Jump to content
You must now use your email address to sign in [click for more info] ×

kirkt

Members
  • Posts

    440
  • Joined

  • Last visited

Reputation Activity

  1. Like
    kirkt reacted to Fujial in Newbie - how do I dodge and burn in affinity photo   
    Duplicate Layer!!!  💡 🤯🙄
    I initially added a pixel layer using the little checkerboard icon in the layers tab in studio (I think I've got the nomenclature right?) thinking that the layer would overlay the original but as has been said, I now see that there is no data in it to be dodged or burned.
    The duplicate layer worked immediately with dodging and burning and also carried brushing using the grayscale palette.  The added pixel layer also worked with the paint brush because I now see that you're actually adding something but only when you use more than 50% grey.
    Thank you for your responses and patience everyone.  I'm coming at this as a newbie to post processing and not from PS (I've had a couple of false starts with affinity).  If anyone knows of any truly idiots guide stuff online, youtube, books etc I'd be grateful of any recommendation.  I think there may be a need for baby steps tutorials or book of key principles for people like me.  And I've not even started thinking about mask layers, adjustment layers, fill layers ................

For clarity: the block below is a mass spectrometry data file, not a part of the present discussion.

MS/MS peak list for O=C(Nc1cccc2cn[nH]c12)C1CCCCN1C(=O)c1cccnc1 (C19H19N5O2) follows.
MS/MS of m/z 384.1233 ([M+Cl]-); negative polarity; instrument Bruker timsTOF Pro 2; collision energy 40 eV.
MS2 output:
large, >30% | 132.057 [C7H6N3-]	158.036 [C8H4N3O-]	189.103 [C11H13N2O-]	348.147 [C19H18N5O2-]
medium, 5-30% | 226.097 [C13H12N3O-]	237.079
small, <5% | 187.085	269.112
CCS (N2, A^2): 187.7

Thanks again and stay safe😷
  2. Like
    kirkt got a reaction from R C-R in Infer LUT confusion   
    @Claire_Marie - As @Lee D notes, the Infer LUT operation compares the before and after color of an image and tries to reverse engineer the color in the after image based on the before image.  Some images that are used in the Infer LUT operation may not have a very wide variety of tone or color represented in them, so when inferring a LUT from them, the inferred LUT only captures part of the toning (the toning restricted to the colors present in the image).  One way that LUTs are stored in a graphical format is to use a before and after version of a special color image called an Identity (ungraded, neutral) HALD CLUT (color lookup table) image like this one: